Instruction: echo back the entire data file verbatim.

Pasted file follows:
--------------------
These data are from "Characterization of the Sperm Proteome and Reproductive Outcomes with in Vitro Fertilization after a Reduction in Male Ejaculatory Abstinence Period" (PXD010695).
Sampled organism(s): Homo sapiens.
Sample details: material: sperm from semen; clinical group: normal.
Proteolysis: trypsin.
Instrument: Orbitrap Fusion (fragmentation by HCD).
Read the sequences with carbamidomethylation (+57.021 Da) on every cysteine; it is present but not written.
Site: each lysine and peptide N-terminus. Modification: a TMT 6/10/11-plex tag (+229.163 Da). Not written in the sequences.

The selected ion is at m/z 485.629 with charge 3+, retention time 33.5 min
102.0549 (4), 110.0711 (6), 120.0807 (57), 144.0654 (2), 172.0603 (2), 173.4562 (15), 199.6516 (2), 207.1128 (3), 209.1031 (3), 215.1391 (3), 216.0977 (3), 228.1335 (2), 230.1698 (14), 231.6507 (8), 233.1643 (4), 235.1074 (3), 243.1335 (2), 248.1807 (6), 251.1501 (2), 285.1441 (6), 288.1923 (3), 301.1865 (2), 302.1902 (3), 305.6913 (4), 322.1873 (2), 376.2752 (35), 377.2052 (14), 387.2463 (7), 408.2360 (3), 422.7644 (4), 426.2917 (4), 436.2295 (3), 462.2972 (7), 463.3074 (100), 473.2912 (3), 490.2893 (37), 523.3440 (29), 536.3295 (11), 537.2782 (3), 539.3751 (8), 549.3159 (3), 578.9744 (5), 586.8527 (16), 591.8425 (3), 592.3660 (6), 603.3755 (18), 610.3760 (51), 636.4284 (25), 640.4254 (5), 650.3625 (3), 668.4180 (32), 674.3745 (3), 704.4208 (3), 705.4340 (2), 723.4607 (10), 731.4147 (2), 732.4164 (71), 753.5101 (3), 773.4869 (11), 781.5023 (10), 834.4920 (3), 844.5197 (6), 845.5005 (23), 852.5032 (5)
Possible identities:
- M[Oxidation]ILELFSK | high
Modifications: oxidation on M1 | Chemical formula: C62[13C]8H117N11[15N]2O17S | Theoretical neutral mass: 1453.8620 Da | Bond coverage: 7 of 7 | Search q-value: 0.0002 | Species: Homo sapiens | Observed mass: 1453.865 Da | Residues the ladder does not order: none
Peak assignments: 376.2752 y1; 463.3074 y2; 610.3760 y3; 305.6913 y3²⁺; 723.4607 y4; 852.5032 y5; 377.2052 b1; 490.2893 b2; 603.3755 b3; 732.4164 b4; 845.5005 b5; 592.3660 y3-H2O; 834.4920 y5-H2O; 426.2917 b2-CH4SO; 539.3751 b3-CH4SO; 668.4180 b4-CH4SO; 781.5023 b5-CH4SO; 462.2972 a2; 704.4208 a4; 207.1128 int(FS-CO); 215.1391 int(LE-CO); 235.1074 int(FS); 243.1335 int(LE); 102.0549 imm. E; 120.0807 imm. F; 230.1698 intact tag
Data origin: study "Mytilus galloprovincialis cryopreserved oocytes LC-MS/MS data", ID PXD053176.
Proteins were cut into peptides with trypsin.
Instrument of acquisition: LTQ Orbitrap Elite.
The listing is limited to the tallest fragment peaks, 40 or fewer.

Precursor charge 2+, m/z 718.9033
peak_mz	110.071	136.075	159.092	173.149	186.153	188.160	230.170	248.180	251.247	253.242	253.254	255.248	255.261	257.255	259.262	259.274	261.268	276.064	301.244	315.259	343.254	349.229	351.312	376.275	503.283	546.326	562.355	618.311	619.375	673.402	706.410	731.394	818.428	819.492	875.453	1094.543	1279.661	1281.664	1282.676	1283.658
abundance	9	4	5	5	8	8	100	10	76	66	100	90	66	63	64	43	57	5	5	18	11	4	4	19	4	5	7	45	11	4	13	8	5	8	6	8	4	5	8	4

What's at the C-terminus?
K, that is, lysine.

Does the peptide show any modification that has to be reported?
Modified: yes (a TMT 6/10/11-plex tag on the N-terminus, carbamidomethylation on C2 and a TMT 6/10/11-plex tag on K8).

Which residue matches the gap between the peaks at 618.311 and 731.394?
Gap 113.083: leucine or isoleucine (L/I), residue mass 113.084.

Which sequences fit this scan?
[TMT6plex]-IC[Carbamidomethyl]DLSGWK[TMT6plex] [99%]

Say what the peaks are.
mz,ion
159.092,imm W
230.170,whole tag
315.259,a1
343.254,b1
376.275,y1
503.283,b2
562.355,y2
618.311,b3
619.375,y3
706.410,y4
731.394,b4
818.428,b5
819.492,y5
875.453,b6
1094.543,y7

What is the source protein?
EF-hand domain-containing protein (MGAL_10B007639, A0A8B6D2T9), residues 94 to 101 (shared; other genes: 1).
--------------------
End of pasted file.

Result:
These data are from "Characterization of the Sperm Proteome and Reproductive Outcomes with in Vitro Fertilization after a Reduction in Male Ejaculatory Abstinence Period" (PXD010695).
Sampled organism(s): Homo sapiens.
Sample details: material: sperm from semen; clinical group: normal.
Proteolysis: trypsin.
Instrument: Orbitrap Fusion (fragmentation by HCD).
Read the sequences with carbamidomethylation (+57.021 Da) on every cysteine; it is present but not written.
Site: each lysine and peptide N-terminus. Modification: a TMT 6/10/11-plex tag (+229.163 Da). Not written in the sequences.

The selected ion is at m/z 485.629 with charge 3+, retention time 33.5 min
102.0549 (4), 110.0711 (6), 120.0807 (57), 144.0654 (2), 172.0603 (2), 173.4562 (15), 199.6516 (2), 207.1128 (3), 209.1031 (3), 215.1391 (3), 216.0977 (3), 228.1335 (2), 230.1698 (14), 231.6507 (8), 233.1643 (4), 235.1074 (3), 243.1335 (2), 248.1807 (6), 251.1501 (2), 285.1441 (6), 288.1923 (3), 301.1865 (2), 302.1902 (3), 305.6913 (4), 322.1873 (2), 376.2752 (35), 377.2052 (14), 387.2463 (7), 408.2360 (3), 422.7644 (4), 426.2917 (4), 436.2295 (3), 462.2972 (7), 463.3074 (100), 473.2912 (3), 490.2893 (37), 523.3440 (29), 536.3295 (11), 537.2782 (3), 539.3751 (8), 549.3159 (3), 578.9744 (5), 586.8527 (16), 591.8425 (3), 592.3660 (6), 603.3755 (18), 610.3760 (51), 636.4284 (25), 640.4254 (5), 650.3625 (3), 668.4180 (32), 674.3745 (3), 704.4208 (3), 705.4340 (2), 723.4607 (10), 731.4147 (2), 732.4164 (71), 753.5101 (3), 773.4869 (11), 781.5023 (10), 834.4920 (3), 844.5197 (6), 845.5005 (23), 852.5032 (5)
Possible identities:
- M[Oxidation]ILELFSK | high
Modifications: oxidation on M1 | Chemical formula: C62[13C]8H117N11[15N]2O17S | Theoretical neutral mass: 1453.8620 Da | Bond coverage: 7 of 7 | Search q-value: 0.0002 | Species: Homo sapiens | Observed mass: 1453.865 Da | Residues the ladder does not order: none
Peak assignments: 376.2752 y1; 463.3074 y2; 610.3760 y3; 305.6913 y3²⁺; 723.4607 y4; 852.5032 y5; 377.2052 b1; 490.2893 b2; 603.3755 b3; 732.4164 b4; 845.5005 b5; 592.3660 y3-H2O; 834.4920 y5-H2O; 426.2917 b2-CH4SO; 539.3751 b3-CH4SO; 668.4180 b4-CH4SO; 781.5023 b5-CH4SO; 462.2972 a2; 704.4208 a4; 207.1128 int(FS-CO); 215.1391 int(LE-CO); 235.1074 int(FS); 243.1335 int(LE); 102.0549 imm. E; 120.0807 imm. F; 230.1698 intact tag
Data origin: study "Mytilus galloprovincialis cryopreserved oocytes LC-MS/MS data", ID PXD053176.
Proteins were cut into peptides with trypsin.
Instrument of acquisition: LTQ Orbitrap Elite.
The listing is limited to the tallest fragment peaks, 40 or fewer.

Precursor charge 2+, m/z 718.9033
peak_mz	110.071	136.075	159.092	173.149	186.153	188.160	230.170	248.180	251.247	253.242	253.254	255.248	255.261	257.255	259.262	259.274	261.268	276.064	301.244	315.259	343.254	349.229	351.312	376.275	503.283	546.326	562.355	618.311	619.375	673.402	706.410	731.394	818.428	819.492	875.453	1094.543	1279.661	1281.664	1282.676	1283.658
abundance	9	4	5	5	8	8	100	10	76	66	100	90	66	63	64	43	57	5	5	18	11	4	4	19	4	5	7	45	11	4	13	8	5	8	6	8	4	5	8	4

What's at the C-terminus?
K, that is, lysine.

Does the peptide show any modification that has to be reported?
Modified: yes (a TMT 6/10/11-plex tag on the N-terminus, carbamidomethylation on C2 and a TMT 6/10/11-plex tag on K8).

Which residue matches the gap between the peaks at 618.311 and 731.394?
Gap 113.083: leucine or isoleucine (L/I), residue mass 113.084.

Which sequences fit this scan?
[TMT6plex]-IC[Carbamidomethyl]DLSGWK[TMT6plex] [99%]

Say what the peaks are.
mz,ion
159.092,imm W
230.170,whole tag
315.259,a1
343.254,b1
376.275,y1
503.283,b2
562.355,y2
618.311,b3
619.375,y3
706.410,y4
731.394,b4
818.428,b5
819.492,y5
875.453,b6
1094.543,y7

What is the source protein?
EF-hand domain-containing protein (MGAL_10B007639, A0A8B6D2T9), residues 94 to 101 (shared; other genes: 1).